After deduction of the overlaps among the different databases, evaluation of the abstracts, and contact with some authors, 24 potentially eligible trials remained. The full texts of these articles were retrieved and thoroughly assessed as described. This resulted in the inclusion of 11 trials involving 868 patients (Tables 2 and and3).3). The most common reason for exclusion was that the researchers did not describe a well-defined control group without the intervention of interest but described a control group with another form of intervention. The study by Tsang et al32 was excluded because the follow-up was too short. The publication dates spanned 34 years; Basur et al33 was the earliest report, and Bleakley et al34 was the most recent publication. Six studies were performed in Europe, 3 in North America, and 1 each in Australia and New Zealand (Tables 2 and and33).
Different inclusion criteria, durations of treatments, outcome measurements, and timing of outcome measurements among the trials prohibited pooling of the results and statistical comparison among the included trials.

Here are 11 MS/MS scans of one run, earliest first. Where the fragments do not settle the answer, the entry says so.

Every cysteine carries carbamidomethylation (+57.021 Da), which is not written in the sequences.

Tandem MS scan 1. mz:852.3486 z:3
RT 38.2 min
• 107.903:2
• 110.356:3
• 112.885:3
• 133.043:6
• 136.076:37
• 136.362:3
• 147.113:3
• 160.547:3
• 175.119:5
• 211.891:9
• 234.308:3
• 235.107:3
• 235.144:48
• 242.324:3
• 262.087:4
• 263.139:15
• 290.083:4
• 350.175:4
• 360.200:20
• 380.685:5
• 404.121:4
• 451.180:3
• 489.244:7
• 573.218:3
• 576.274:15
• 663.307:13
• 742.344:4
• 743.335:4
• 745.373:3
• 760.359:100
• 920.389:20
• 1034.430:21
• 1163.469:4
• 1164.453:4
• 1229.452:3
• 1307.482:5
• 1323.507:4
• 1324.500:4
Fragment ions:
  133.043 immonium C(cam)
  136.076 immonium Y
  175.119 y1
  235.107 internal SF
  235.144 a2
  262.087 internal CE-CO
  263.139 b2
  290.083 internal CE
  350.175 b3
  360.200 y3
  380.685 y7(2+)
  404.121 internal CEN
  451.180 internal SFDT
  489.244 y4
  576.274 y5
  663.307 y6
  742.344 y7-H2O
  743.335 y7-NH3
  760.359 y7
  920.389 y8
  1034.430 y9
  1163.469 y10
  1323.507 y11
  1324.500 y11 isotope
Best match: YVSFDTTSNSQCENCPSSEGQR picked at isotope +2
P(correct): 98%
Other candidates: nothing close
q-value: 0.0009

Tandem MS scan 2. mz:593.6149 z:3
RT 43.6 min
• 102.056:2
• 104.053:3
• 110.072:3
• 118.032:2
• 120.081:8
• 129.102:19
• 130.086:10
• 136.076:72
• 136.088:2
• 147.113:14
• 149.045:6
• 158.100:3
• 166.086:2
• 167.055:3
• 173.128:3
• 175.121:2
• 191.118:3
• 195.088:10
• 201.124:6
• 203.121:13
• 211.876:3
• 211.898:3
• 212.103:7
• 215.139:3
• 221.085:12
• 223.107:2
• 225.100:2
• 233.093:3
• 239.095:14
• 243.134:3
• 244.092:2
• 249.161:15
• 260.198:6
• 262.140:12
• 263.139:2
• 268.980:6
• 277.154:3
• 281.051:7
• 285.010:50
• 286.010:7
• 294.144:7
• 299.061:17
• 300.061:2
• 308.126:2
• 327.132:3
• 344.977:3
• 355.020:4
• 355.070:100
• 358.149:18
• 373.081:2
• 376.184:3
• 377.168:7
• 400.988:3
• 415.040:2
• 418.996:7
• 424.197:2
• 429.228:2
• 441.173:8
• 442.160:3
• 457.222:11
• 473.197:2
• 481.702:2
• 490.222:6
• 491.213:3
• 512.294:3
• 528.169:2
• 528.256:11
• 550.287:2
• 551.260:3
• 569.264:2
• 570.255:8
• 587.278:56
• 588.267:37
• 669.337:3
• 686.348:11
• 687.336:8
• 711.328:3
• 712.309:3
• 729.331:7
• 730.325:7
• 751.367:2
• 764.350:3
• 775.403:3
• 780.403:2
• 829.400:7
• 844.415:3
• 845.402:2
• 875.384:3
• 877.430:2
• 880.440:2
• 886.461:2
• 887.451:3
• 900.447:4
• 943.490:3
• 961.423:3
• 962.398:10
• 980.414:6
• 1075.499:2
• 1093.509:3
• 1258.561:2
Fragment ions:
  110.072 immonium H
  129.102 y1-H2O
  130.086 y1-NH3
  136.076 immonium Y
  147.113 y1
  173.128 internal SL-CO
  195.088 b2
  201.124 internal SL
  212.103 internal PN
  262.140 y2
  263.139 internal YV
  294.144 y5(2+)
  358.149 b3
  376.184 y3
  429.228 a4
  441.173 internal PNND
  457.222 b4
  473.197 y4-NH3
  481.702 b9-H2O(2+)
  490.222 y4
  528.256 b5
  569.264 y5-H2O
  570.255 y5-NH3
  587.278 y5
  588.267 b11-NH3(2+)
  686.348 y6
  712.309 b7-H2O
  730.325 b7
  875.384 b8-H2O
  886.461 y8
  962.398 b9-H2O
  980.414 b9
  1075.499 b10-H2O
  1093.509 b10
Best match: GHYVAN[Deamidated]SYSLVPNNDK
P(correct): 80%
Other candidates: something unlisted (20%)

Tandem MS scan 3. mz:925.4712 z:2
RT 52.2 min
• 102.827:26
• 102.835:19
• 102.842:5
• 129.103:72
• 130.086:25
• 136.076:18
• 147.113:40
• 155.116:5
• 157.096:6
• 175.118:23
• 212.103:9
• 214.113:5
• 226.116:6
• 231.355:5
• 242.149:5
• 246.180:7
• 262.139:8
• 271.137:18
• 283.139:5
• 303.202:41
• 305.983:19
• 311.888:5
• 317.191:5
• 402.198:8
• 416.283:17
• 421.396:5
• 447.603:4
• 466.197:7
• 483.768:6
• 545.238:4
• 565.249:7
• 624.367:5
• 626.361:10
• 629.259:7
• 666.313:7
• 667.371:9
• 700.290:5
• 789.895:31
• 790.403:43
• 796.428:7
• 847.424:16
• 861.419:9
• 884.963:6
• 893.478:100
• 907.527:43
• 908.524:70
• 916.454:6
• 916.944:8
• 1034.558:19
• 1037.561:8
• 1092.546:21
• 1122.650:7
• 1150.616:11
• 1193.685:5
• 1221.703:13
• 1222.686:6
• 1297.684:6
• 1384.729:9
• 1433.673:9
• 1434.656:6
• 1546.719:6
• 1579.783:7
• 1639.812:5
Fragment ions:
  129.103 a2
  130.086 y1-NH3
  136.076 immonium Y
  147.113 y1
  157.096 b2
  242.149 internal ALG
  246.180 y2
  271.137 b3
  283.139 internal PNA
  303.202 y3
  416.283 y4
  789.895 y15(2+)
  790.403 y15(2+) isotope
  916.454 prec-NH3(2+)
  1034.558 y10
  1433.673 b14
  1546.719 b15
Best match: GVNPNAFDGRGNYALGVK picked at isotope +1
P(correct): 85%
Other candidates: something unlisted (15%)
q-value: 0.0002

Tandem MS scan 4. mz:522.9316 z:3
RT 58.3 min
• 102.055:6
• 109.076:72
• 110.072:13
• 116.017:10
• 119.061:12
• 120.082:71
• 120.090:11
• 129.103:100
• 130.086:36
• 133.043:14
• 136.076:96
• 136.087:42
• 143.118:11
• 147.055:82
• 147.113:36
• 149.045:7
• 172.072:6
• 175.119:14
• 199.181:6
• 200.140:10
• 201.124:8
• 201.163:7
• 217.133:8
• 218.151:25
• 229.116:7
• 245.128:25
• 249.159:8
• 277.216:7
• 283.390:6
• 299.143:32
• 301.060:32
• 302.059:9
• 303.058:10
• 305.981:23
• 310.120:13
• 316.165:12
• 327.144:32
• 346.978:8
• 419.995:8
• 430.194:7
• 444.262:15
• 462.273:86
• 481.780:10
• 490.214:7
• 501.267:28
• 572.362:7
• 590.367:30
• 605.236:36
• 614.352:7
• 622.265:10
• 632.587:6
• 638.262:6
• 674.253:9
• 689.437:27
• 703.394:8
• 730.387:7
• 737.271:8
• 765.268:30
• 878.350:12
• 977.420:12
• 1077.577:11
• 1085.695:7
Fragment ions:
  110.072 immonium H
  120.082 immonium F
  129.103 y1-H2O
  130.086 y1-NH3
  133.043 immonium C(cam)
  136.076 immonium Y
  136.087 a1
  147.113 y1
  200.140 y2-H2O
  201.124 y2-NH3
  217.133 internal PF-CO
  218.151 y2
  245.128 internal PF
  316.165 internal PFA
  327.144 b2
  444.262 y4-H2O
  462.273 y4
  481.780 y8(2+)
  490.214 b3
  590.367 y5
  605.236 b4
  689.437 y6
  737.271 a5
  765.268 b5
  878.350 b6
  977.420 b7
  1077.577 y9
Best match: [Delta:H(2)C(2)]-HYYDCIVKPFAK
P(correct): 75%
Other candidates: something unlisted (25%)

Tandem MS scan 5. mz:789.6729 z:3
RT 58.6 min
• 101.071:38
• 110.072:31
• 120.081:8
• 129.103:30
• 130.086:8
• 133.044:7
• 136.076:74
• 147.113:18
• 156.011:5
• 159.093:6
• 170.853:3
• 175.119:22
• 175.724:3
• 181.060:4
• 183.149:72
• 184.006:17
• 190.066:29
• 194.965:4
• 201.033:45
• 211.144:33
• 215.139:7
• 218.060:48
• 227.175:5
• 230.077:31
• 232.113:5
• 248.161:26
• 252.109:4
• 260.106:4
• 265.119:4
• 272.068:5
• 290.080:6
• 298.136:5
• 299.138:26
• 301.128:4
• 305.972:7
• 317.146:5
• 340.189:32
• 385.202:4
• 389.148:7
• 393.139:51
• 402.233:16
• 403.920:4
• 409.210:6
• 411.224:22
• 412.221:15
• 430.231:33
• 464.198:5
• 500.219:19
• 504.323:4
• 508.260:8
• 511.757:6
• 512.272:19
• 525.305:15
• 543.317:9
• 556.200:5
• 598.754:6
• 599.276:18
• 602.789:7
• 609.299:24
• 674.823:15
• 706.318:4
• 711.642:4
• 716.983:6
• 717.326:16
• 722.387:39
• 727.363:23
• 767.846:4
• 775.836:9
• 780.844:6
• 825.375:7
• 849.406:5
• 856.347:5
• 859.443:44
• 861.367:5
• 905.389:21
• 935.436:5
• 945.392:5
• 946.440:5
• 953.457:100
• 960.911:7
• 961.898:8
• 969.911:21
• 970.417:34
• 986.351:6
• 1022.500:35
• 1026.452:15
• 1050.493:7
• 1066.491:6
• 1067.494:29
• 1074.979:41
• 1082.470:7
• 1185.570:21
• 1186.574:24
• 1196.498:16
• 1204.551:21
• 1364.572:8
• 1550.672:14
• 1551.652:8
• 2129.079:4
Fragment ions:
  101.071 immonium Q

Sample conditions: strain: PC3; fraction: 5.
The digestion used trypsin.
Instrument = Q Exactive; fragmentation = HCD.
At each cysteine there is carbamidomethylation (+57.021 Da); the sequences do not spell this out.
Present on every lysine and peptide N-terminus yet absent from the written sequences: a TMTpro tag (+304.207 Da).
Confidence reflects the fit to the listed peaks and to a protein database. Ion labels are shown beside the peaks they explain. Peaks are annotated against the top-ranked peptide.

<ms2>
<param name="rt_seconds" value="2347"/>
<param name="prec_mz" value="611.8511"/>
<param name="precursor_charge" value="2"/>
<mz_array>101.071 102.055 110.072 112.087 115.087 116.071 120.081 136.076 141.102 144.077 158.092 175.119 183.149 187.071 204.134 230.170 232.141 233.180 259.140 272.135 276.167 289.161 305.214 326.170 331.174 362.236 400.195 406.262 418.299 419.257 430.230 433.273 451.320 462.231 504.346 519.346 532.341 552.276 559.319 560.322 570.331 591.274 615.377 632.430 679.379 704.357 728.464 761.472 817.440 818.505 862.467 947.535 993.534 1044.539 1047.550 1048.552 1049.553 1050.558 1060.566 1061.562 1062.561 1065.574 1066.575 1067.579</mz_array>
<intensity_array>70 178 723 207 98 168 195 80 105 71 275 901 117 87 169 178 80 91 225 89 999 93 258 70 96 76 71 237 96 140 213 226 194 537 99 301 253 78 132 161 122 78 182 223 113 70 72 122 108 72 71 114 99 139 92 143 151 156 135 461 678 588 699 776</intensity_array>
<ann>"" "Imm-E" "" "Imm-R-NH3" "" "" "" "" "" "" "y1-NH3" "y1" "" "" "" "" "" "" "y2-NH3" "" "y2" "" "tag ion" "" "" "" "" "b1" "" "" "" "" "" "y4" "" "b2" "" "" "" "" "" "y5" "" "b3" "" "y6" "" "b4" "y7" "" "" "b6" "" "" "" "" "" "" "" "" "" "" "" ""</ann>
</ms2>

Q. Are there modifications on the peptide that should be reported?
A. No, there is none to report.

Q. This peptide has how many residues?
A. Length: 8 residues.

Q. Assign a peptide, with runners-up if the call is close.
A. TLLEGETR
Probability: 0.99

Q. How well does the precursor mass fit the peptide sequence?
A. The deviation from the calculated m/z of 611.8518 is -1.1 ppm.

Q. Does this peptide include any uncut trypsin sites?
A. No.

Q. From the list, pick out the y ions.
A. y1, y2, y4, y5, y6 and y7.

The searches yielded 101 articles for the intervention rest. Full texts of 8 articles were retrieved for further analysis, and 5 articles were included in this review.1,31,35,36 For the intervention ice, the searches yielded 28 articles. Full texts of 11 articles were retrieved for further analysis, and 5 articles were included in this review.33,37–40 The searches yielded 68 articles for the intervention compression. Full texts of 5 articles were retrieved for further analysis, and 1 article was included in this review.41 For the intervention elevation, the computerized searches yielded 25 articles. Full text of 1 article was retrieved for further analysis. However, no articles were included in this review concerning the comparison of elevation and no elevation in the treatment of acute ankle sprains.
The data from the included studies that could be meta-analyzed were extracted by 1 reviewer (M.P.J.v.) using a prepiloted data-extraction tool and were verified by the second reviewer (L.W.). Disagreements were resolved in a consensus meeting or, if necessary, by third-party adjudication (G.M.M.J.K.). Articles were not blinded for author, affiliation, or source.42–44 If necessary and possible, the authors were contacted for additional information.
Two independent reviewers (P.A.A.S. and L.B.) obtained the full text of all potentially eligible articles for independent methodologic assessment. Any disagreement was resolved by consensus or third-party adjudication (M.P.J.v.). Articles were not blinded for author, affiliation, or source.42–44 The assessment was performed using a piloted, participant-specific modification of the generic evaluation tool used by the Cochrane Musculoskeletal Injuries Group.45 The scoring scheme for the 10 items of internal and external validity covered by this tool is given in Table 4.